The first triumph for the production is Ted Hughes’ text. The script is packed with memorable lines. This is glorious poetry. The story is clear and the telling captivates the ear, no matter how complex the psychology.

Hytner’s direction matches Hughes’ direct appeal. There’s nothing fancy here – it’s not needed. Nothing distracts from the characters’ passion and turmoil, with their flaws and the “inexorable Gods” balanced as explanations of why tragic events unfold.

Famous faces

Helen Mirren takes the lead role and gives a performance that deserves to be described as mythic. Phèdre is “the monster in this riddle”, a “diabolical” woman, who can be truly scary. But it’s Phèdre’s agony that Mirren makes palpable. The “constellations of torment” over love for her stepson Hippolytus are various. There’s guilt aplenty and it’s plenty moving. At first, Phèdre is a “dying woman wanting only to die”, and Mirren conveys this exquisitely. But there’s also anger – an address to Venus is magnificent. As Phèdre becomes a “woman in a frenzy”, speculation escalates as to what will come next.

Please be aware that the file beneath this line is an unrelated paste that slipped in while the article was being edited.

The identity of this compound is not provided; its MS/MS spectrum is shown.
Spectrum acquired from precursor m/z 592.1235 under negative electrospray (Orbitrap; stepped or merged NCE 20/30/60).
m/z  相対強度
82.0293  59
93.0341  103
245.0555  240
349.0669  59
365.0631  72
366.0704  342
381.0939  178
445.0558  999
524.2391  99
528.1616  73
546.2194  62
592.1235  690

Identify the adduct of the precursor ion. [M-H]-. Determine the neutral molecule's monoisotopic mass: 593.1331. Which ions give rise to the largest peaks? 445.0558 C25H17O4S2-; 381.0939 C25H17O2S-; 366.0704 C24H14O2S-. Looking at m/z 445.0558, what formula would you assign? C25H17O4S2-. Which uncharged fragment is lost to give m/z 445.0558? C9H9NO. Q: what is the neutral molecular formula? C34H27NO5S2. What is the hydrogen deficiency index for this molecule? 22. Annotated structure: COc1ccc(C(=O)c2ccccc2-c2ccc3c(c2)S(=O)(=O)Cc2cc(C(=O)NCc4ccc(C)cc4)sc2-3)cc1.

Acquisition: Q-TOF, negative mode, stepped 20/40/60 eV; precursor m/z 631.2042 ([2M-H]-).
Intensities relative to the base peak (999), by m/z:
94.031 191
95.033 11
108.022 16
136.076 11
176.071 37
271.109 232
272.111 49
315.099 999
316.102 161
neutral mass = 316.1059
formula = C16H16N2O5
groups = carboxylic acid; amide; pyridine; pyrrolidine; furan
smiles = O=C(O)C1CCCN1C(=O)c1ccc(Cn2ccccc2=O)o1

Ruth Negga and Chipo Chung in Phedre credit Catherine Ashmore
Ruth Negga and Chipo Chung

Phèdre is Mirren’s show. But there’s a superb supporting cast here. The play’s love triangle, with Hippolytus enamoured by enemy of the state Aricia, is not to the fore but makes a strong role for Ruth Negga. Aricia’s “thrill” at conquering the chaste Hippolytus gives her character an edge. While Dominic Cooper’s Hippolytus has presence (his chemistry with Negga is great and he’s generally good with torment!) there are some shortcomings. A description of him as “the most loveable of men” doesn’t match Cooper’s performance and even the character’s oft-repeated flaw of pride isn’t conveyed.